Giulietta Saletti

International Vaccine Institute, Sŏul, Seoul, South Korea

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Publications (3)12.13 Total impact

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    ABSTRACT: The enzyme-linked immunospot (ELISPOT) assay was originally developed to enumerate antigen-specific antibody-secreting cells (ASCs), and has subsequently been adapted for various applications, including the detection cytokine-secreting cells. Owing to its exceptionally high sensitivity, the ELISPOT has proven to be especially useful for detecting discrete populations of active cells (e.g., antigen-specific cells). Because of its versatility, the ELISPOT assay is used for a wide range of applications, including clonal analyses of immune responses after vaccination or after immunotherapy. Here we describe standard protocols for the detection of human ASCs specific to virtually any vaccine antigen after enrichment of circulating plasmablasts. In addition, a protocol is described for the measurement of mucosal ASC responses after prior immunomagnetic enrichment of mucosally derived blood lymphocytes. The protocols described allow rapid (∼6-8 h) detection of specific ASCs in small (1-2 ml) samples of blood and can be performed in resource-poor settings.
    Nature Protocol 05/2013; 8(6):1073-87. · 8.36 Impact Factor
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    ABSTRACT: A randomized, double-blind, controlled clinical trial was conducted to evaluate the efficacy and safety of CJ-50300, a newly developed cell culture-derived smallpox vaccine, and to determine its minimum effective dose. The overall rates of cutaneous "take" reaction and humoral and cellular immunogenicity in CJ-50300 vaccinees were 100% (123/123), 99.2% (122/123), and 90.8% (109/120), respectively, and these rates did not differ significantly between the conventional-dose and the low-dose CJ-50300 (1.0x10(8) and 1.0x10(7) plaque-forming units/mL, respectively) (P>0.05 for each). No serious adverse reaction was observed. However, one case of possible generalized vaccinia occurred in the conventionally dosed group [ClinicalTrials.gov Identifier: NCT00607243].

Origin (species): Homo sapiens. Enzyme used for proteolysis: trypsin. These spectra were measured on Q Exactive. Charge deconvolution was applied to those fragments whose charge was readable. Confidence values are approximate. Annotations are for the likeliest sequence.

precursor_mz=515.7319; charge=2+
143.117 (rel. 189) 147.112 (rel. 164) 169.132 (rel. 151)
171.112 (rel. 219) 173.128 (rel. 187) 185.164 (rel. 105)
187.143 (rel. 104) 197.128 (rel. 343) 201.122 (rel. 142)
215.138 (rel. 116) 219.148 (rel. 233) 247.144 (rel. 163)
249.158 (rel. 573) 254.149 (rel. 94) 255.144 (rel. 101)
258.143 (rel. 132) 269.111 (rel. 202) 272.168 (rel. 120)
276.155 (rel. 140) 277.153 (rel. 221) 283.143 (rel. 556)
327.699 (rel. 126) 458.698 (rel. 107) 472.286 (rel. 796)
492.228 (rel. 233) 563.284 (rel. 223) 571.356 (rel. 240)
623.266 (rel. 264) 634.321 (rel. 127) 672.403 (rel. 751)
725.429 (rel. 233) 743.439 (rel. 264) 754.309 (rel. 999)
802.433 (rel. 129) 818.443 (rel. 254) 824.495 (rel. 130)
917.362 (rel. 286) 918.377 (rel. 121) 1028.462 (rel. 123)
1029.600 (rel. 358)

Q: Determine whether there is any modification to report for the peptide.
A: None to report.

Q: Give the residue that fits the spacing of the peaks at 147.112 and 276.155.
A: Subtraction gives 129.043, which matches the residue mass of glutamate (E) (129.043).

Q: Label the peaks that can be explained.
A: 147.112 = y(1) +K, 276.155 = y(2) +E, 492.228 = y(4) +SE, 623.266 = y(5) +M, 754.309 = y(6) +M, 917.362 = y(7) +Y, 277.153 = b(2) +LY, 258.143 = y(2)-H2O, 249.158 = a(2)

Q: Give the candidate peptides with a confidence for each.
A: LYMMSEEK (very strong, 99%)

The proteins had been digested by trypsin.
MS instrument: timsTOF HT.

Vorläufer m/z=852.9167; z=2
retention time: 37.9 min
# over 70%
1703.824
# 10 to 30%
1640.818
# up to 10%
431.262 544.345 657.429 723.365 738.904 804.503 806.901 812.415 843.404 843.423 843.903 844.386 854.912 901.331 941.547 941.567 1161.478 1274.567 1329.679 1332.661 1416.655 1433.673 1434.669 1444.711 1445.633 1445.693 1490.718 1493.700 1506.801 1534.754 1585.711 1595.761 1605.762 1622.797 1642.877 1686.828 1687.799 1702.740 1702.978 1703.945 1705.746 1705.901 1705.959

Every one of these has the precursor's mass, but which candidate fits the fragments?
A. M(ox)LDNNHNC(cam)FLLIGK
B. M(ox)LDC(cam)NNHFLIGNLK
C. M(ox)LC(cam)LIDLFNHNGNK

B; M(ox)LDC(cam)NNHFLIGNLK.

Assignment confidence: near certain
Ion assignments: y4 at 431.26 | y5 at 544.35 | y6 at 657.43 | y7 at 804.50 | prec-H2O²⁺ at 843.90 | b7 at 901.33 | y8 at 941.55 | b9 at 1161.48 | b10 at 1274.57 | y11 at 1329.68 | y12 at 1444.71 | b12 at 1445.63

Vaccine 08/2010; 28(36):5845-9. · 3.77 Impact Factor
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    ABSTRACT: The sublingual locus has recently received great attention as a delivery site for various immunotherapies, including those that induce allergen-specific tolerance, and for vaccines that generate protective immunity. To further understand the immune functions of the human sublingual mucosa, we characterized the distribution of various immunocytes therein by immunohistochemistry. We identified professional antigen presenting cells (APCs), including Langerhans cells (LCs) and macrophages. CD1a + and langerin + LCs were further found to be distributed in the basal and supra-basal layers of the epithelium, and macrophages were identified in the lamina propria. HLA-DR + cells were observed in both the epithelium and the lamina propria, which mirrors the tissue distribution of LCs and macrophages within these tissues. CD3 + , CD4 + , and CD8 + T cells were found to be distributed along the basal layer of the epithelium and also in the lamina propria. Although B cells, plasma cells, and Foxp3 + regulatory T cells (Tregs) were only occasionally observed in the human sublingual mucosa in the absence of inflammation, they did show enrichment at inflammatory sites. Hence, we have further elucidated the immune cell component distribution in human sublingual mucosa.